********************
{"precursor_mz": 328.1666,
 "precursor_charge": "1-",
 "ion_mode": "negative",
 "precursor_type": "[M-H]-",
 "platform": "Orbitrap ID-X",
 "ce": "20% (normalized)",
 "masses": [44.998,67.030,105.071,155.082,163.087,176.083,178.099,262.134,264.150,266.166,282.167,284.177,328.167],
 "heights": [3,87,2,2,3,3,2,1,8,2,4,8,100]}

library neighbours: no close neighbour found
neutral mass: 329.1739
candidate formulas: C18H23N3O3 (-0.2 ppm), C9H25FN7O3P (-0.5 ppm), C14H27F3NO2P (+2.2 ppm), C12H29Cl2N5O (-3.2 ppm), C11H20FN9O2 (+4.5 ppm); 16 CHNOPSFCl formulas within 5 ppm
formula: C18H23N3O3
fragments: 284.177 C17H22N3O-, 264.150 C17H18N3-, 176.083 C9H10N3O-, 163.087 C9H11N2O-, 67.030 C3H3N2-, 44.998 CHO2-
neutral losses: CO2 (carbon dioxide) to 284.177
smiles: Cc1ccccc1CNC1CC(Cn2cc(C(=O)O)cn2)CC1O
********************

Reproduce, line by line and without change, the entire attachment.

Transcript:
{"precursor_mz": 328.1666,
 "precursor_charge": "1-",
 "ion_mode": "negative",
 "precursor_type": "[M-H]-",
 "platform": "Orbitrap ID-X",
 "ce": "20% (normalized)",
 "masses": [44.998,67.030,105.071,155.082,163.087,176.083,178.099,262.134,264.150,266.166,282.167,284.177,328.167],
 "heights": [3,87,2,2,3,3,2,1,8,2,4,8,100]}

library neighbours: no close neighbour found
neutral mass: 329.1739
candidate formulas: C18H23N3O3 (-0.2 ppm), C9H25FN7O3P (-0.5 ppm), C14H27F3NO2P (+2.2 ppm), C12H29Cl2N5O (-3.2 ppm), C11H20FN9O2 (+4.5 ppm); 16 CHNOPSFCl formulas within 5 ppm
formula: C18H23N3O3
fragments: 284.177 C17H22N3O-, 264.150 C17H18N3-, 176.083 C9H10N3O-, 163.087 C9H11N2O-, 67.030 C3H3N2-, 44.998 CHO2-
neutral losses: CO2 (carbon dioxide) to 284.177
smiles: Cc1ccccc1CNC1CC(Cn2cc(C(=O)O)cn2)CC1O